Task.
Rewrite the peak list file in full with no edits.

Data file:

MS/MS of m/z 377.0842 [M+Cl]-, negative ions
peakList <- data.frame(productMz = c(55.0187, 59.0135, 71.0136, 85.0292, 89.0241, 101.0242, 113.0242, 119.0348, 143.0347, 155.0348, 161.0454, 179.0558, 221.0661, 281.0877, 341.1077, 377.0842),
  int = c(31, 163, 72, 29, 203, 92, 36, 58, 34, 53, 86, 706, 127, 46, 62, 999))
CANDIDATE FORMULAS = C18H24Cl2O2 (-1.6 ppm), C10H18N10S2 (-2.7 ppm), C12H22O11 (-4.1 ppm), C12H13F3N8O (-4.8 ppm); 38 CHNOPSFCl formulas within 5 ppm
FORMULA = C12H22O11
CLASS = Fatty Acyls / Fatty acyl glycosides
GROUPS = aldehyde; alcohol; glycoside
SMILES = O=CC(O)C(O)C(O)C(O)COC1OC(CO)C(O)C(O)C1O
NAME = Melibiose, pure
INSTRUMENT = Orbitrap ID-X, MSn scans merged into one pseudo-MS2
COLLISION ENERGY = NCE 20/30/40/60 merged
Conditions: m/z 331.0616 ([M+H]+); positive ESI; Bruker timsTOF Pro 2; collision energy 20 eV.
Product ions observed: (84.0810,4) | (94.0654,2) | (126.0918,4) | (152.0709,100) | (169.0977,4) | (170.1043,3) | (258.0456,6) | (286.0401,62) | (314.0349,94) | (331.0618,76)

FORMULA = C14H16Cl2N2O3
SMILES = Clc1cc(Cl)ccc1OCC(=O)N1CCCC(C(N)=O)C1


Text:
MS/MS of m/z 377.0842 [M+Cl]-, negative ions
peakList <- data.frame(productMz = c(55.0187, 59.0135, 71.0136, 85.0292, 89.0241, 101.0242, 113.0242, 119.0348, 143.0347, 155.0348, 161.0454, 179.0558, 221.0661, 281.0877, 341.1077, 377.0842),
  int = c(31, 163, 72, 29, 203, 92, 36, 58, 34, 53, 86, 706, 127, 46, 62, 999))
CANDIDATE FORMULAS = C18H24Cl2O2 (-1.6 ppm), C10H18N10S2 (-2.7 ppm), C12H22O11 (-4.1 ppm), C12H13F3N8O (-4.8 ppm); 38 CHNOPSFCl formulas within 5 ppm
FORMULA = C12H22O11
CLASS = Fatty Acyls / Fatty acyl glycosides
GROUPS = aldehyde; alcohol; glycoside
SMILES = O=CC(O)C(O)C(O)C(O)COC1OC(CO)C(O)C(O)C1O
NAME = Melibiose, pure
INSTRUMENT = Orbitrap ID-X, MSn scans merged into one pseudo-MS2
COLLISION ENERGY = NCE 20/30/40/60 merged
Conditions: m/z 331.0616 ([M+H]+); positive ESI; Bruker timsTOF Pro 2; collision energy 20 eV.
Product ions observed: (84.0810,4) | (94.0654,2) | (126.0918,4) | (152.0709,100) | (169.0977,4) | (170.1043,3) | (258.0456,6) | (286.0401,62) | (314.0349,94) | (331.0618,76)

FORMULA = C14H16Cl2N2O3
SMILES = Clc1cc(Cl)ccc1OCC(=O)N1CCCC(C(N)=O)C1